May 8, 2009

The Noisy Nine

Filed under: Introduction — parto @ 3:30 am

Barking Gecko:The true sound of the Kalahari is the clicking of male barking gecko as dusk draws them to their burrow entrance. The noise builds as each rival takes up the challenge, like a chorus of shaken matchboxes,

Spotted Hyena:The questioning ‘whoop’ of spotted hyenas embodies a night in the African bush. It serves to call wandering individuals together so they can pirate a kill and hare the spoils.

Hadeda Ibis:Melodic is not. Bur the raucous braying of this bird heralds its arrival as surely as a trumpet fanfare – from the gardens of suburban Jo’burg to the lakeshores of Nakuru.

Bushbaby:The largest bushbaby has the loudest territorial call: piercing infant like shrieks that leave no doubt the origin of its name.

Trumpeter Hornbill:A ‘bushbaby’ heard by day is probably one of these big beaked birds, whose wailing calls help keep the feeding party together. Listenout for the whoosh of wings overhead as they lurch from tree to tree.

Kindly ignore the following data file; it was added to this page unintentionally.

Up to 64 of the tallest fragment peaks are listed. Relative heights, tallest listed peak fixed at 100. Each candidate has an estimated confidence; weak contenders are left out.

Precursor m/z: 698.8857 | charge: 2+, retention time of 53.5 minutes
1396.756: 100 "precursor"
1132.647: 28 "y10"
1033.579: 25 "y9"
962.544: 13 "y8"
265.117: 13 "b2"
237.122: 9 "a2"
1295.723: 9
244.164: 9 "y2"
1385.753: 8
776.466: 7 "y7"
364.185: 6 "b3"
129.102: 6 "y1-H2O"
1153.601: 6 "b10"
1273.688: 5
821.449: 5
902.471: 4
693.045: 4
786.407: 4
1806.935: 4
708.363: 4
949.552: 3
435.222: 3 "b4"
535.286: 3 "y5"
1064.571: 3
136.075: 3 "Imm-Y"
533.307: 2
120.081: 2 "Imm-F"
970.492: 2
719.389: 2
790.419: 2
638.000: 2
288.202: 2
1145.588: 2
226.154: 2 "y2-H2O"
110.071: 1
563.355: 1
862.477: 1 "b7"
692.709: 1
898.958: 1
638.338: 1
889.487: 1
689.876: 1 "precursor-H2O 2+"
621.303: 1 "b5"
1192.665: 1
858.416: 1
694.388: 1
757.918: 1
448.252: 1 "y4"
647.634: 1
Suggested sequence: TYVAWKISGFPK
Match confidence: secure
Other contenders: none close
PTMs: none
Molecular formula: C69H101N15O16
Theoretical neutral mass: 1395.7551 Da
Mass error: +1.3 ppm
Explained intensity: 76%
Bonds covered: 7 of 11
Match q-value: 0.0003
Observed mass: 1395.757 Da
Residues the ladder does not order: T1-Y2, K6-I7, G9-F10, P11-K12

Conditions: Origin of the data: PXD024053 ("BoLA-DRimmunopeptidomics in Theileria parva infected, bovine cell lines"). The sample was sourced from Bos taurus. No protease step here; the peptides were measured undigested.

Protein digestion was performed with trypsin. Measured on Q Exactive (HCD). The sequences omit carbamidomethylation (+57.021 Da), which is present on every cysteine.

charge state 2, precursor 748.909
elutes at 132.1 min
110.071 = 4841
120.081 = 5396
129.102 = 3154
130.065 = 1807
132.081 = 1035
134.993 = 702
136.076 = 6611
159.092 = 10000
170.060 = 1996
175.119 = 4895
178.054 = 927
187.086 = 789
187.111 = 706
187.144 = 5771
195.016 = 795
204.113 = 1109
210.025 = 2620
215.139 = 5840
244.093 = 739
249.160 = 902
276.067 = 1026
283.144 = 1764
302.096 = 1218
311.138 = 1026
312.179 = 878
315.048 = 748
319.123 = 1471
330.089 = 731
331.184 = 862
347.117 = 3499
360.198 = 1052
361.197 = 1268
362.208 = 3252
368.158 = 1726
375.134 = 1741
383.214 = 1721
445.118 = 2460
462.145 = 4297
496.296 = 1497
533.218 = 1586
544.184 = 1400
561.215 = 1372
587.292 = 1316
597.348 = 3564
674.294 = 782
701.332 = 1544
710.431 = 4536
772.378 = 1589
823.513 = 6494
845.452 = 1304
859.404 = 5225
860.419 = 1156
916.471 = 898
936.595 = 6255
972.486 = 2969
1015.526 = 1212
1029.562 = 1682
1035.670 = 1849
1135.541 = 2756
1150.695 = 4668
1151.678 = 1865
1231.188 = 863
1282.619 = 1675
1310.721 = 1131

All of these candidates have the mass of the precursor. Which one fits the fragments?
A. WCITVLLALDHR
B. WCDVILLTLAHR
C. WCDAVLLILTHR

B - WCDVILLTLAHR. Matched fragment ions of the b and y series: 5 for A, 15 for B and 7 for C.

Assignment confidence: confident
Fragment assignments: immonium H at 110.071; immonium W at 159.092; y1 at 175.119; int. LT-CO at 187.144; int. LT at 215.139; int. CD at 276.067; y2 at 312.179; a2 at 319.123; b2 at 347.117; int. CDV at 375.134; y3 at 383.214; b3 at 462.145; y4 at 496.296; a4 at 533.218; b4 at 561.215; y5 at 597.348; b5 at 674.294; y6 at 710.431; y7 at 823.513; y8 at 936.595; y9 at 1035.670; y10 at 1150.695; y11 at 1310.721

Tree Hyrax:If a ‘bushbaby’ sounds unhappy, then you may be listening to a tree hyrax, whose crescendo of nocturnal cries climaxes in choking screams.

Hippo: Their deep, resonant grunts – amplified by the great barrel of a body – roll for kilometres downstream.

Cicada:This ear splitting insect gensrates its relentless noise not by stridulation (rubbing together legs or wings, as crickets do), but by the rapid, rhythmic contraction of organs on its abdomen called ‘timbals’. Only males produce the sound.

African Fish Eagle:This striking raptor gets top marks for effort as it throws bach its head in yodelling duet with its mate.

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